profound

[pruh-found]

adjective, pro·found·er, pro·found·est.

noun Literary.


Origin of profound

1275–1325; Middle English < Anglo-French < Latin profundus deep, vast, equivalent to pro- pro-1 + fundus bottom (see found2)
Related formspro·found·ly, adverbpro·found·ness, nounun·pro·found, adjectiveun·pro·found·ly, adverb

Synonyms for profound

Antonyms for profound

Dictionary.com Unabridged Based on the Random House Unabridged Dictionary, © Random House, Inc. 2019


Examples from the Web for profound

Contemporary Examples of profound

Historical Examples of profound

  • There was profound conviction in the emphasis with which she spoke her warning.

    Within the Law

    Marvin Dana

  • The world-shaking conceptions have always been won in profound experience.

  • Martin looked at her respectfully but with profound curiosity.

    Dust

    Mr. and Mrs. Haldeman-Julius

  • He listened in a stillness of dread which resembled the immobility of profound attention.

    The Secret Agent

    Joseph Conrad

  • The Personage on the hearthrug had been listening with profound attention.

    The Secret Agent

    Joseph Conrad


British Dictionary definitions for profound

profound

adjective

penetrating deeply into subjects or ideasa profound mind
showing or requiring great knowledge or understandinga profound treatise
situated at or extending to a great depth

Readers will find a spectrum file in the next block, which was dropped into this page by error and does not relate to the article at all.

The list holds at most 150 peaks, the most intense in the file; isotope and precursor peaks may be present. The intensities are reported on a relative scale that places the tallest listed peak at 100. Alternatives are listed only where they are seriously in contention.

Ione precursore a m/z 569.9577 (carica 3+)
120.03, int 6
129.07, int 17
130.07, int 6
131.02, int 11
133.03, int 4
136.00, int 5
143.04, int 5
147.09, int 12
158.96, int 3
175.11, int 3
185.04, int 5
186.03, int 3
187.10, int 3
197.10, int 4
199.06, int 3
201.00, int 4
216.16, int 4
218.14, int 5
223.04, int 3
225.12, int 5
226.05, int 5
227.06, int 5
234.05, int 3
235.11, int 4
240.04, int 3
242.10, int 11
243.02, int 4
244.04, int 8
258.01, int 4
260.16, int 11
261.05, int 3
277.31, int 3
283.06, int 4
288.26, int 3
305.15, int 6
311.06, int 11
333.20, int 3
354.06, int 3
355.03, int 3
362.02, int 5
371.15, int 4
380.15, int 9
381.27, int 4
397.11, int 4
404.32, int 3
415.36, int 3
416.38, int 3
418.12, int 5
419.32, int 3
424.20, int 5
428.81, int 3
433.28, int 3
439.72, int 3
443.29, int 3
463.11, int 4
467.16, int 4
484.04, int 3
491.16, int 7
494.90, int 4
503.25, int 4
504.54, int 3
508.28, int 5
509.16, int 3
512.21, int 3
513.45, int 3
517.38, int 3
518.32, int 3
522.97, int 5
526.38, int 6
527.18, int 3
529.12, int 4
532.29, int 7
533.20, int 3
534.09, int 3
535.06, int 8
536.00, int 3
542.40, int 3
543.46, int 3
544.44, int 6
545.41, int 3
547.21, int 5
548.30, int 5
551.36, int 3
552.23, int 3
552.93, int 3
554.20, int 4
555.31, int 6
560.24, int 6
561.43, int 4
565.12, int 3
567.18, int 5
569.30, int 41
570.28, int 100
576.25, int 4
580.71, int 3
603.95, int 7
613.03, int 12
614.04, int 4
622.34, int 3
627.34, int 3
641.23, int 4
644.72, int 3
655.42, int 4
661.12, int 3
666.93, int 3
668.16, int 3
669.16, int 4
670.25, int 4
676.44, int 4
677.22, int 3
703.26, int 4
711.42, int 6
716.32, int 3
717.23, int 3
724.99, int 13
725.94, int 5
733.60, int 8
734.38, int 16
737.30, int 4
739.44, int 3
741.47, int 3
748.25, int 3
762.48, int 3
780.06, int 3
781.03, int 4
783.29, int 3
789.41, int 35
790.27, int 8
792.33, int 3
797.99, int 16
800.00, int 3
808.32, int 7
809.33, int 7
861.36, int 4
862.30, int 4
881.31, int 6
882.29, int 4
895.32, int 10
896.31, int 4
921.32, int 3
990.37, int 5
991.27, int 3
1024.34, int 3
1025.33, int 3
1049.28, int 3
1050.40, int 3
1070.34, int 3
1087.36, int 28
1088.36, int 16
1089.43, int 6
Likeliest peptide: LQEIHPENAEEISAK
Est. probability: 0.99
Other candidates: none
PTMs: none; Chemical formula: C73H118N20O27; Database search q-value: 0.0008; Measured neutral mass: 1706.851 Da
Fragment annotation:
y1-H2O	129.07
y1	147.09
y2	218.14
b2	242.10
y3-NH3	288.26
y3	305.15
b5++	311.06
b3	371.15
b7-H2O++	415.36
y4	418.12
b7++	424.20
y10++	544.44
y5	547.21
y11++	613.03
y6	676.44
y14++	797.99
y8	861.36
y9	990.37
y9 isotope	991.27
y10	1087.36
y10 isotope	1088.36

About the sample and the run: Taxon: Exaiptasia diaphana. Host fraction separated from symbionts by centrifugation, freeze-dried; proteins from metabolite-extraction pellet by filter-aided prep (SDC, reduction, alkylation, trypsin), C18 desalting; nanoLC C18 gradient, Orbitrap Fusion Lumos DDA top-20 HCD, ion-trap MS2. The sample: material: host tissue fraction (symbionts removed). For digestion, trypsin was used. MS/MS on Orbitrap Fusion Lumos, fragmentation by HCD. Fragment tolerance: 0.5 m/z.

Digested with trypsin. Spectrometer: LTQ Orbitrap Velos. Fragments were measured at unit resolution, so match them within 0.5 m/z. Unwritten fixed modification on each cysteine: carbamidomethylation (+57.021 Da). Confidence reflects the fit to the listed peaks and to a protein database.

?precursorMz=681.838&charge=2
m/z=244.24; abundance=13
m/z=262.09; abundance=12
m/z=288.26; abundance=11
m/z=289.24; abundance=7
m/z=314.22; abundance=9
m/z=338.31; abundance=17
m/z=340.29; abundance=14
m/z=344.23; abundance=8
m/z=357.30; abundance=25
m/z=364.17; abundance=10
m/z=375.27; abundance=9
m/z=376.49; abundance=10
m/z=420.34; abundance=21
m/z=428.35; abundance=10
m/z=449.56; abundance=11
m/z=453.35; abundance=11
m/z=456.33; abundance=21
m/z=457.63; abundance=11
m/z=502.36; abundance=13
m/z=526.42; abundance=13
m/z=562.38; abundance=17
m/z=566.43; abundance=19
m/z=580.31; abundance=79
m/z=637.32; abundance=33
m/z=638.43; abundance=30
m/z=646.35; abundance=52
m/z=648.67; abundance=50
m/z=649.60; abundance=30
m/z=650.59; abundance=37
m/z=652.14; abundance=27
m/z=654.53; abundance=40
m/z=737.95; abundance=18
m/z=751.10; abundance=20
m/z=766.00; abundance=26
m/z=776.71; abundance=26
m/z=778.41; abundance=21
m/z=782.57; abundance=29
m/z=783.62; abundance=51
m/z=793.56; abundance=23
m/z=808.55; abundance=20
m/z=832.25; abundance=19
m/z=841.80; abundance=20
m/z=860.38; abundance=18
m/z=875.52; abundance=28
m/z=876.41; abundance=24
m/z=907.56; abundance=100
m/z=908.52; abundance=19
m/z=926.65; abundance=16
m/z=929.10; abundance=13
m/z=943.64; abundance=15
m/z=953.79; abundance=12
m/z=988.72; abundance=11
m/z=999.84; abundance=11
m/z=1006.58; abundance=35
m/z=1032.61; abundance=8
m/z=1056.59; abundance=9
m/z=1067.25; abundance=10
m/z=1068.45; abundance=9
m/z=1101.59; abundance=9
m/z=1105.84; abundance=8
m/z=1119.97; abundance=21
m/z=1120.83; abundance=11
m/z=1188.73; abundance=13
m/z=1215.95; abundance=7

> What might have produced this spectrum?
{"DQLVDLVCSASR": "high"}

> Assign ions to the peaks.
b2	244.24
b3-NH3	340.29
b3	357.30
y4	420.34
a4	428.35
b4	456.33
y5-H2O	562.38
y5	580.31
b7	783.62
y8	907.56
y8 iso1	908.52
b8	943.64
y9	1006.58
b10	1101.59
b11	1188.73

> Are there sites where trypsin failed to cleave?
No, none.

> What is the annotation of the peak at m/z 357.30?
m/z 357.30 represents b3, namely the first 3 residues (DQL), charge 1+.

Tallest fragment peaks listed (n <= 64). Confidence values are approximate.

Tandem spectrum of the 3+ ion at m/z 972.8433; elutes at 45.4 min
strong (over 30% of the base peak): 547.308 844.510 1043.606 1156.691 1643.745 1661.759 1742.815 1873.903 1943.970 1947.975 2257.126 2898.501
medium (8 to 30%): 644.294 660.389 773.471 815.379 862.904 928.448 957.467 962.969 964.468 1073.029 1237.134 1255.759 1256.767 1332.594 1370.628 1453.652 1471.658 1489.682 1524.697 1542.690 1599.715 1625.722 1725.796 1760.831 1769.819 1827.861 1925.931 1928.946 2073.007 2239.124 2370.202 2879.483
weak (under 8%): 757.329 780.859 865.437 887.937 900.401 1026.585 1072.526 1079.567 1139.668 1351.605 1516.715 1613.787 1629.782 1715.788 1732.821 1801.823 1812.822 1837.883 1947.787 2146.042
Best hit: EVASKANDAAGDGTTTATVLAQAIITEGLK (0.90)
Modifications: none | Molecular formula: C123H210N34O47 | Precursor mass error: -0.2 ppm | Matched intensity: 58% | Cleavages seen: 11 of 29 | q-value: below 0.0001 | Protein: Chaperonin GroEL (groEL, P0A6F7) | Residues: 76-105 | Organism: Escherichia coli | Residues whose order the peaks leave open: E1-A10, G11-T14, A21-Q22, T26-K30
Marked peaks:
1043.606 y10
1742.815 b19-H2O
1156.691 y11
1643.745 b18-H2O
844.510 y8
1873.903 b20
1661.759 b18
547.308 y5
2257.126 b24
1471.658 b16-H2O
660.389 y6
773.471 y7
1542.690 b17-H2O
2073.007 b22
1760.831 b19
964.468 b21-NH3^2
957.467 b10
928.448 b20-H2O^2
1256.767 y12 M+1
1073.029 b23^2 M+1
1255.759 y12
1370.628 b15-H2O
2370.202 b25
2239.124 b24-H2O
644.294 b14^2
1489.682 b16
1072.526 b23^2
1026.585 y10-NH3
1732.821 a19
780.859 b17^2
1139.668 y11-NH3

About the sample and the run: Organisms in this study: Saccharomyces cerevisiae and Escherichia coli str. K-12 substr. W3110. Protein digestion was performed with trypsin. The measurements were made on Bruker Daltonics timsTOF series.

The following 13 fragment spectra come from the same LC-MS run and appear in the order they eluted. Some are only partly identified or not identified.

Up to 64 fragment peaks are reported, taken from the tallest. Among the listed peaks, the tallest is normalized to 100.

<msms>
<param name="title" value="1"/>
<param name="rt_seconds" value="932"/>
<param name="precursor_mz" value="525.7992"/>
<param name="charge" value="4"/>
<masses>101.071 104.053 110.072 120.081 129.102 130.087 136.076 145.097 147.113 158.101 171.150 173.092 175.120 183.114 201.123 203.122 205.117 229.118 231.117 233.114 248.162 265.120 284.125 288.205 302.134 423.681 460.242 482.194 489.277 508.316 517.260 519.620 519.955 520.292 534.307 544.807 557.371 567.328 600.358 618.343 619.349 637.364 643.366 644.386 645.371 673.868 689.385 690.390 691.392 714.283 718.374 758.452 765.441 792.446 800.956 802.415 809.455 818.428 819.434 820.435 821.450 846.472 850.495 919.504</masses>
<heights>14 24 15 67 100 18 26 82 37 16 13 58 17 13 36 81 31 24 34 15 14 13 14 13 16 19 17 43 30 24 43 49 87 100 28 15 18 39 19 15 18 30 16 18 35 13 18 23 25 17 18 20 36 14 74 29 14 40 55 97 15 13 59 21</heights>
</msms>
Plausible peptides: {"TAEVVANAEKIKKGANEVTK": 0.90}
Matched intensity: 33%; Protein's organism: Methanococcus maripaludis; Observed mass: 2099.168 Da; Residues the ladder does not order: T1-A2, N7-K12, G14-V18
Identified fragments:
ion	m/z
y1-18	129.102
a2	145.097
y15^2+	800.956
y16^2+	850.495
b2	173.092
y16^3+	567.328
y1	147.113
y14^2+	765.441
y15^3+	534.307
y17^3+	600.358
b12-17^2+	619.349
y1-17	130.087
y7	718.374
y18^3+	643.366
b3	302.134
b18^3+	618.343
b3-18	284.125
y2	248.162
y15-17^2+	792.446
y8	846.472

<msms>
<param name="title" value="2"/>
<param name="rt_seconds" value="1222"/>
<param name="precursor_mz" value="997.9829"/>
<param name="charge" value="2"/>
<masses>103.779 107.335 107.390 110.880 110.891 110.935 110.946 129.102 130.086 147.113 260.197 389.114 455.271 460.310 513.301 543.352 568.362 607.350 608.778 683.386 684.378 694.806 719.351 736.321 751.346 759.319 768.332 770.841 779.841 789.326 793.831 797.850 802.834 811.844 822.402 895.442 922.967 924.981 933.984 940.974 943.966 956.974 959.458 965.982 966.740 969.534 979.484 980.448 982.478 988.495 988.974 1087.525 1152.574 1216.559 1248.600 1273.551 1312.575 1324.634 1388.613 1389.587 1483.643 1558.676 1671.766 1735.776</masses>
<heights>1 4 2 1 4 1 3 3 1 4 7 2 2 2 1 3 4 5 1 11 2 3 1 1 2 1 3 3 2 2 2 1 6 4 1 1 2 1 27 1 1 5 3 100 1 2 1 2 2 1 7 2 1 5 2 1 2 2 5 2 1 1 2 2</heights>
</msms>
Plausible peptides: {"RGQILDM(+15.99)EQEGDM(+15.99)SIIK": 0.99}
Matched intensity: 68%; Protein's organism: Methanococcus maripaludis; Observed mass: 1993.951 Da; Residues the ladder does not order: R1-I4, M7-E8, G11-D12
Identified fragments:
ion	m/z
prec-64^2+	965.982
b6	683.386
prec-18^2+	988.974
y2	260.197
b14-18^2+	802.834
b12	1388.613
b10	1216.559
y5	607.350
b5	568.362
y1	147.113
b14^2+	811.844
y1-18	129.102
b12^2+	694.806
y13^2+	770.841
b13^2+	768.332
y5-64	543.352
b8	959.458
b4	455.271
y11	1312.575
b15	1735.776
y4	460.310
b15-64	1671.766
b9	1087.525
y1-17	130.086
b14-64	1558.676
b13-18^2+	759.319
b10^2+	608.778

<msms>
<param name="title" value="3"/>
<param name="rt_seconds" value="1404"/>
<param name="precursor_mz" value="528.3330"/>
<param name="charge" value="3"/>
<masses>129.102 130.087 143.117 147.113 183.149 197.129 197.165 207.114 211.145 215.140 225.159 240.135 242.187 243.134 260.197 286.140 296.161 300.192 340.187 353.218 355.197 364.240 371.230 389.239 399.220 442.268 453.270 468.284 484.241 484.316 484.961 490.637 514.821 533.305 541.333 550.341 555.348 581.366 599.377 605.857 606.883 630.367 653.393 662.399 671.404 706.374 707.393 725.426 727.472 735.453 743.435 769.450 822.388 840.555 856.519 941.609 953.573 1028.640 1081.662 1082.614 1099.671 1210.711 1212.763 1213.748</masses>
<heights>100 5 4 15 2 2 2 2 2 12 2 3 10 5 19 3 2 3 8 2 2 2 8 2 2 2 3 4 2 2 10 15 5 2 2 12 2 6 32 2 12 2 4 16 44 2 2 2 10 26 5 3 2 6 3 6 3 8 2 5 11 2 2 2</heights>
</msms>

reaching to or stemming from the depths of one's natureprofound regret
intense or absoluteprofound silence
thoroughgoing; extensiveprofound changes

noun

archaic, or literary a great depth; abyss
Derived Formsprofoundly, adverbprofoundness or profundity (prəˈfʌndɪtɪ), noun

Word Origin for profound

C14: from Old French profund, from Latin profundus deep, from pro- 1 + fundus bottom
Collins English Dictionary - Complete & Unabridged 2012 Digital Edition © William Collins Sons & Co. Ltd. 1979, 1986 © HarperCollins Publishers 1998, 2000, 2003, 2005, 2006, 2007, 2009, 2012

Word Origin and History for profound
adj.

c.1300, "characterized by intellectual depth," from Old French profund (12c., Modern French profond), from Latin profundus "deep, bottomless, vast," also "obscure; profound; immoderate," from pro- "forth" (see pro-) + fundus "bottom" (see fund (n.)). The literal and figurative senses both were in Latin, but English, having already deep, employed this word primarily in its figurative sense. Related: Profoundly.

Online Etymology Dictionary, © 2010 Douglas Harper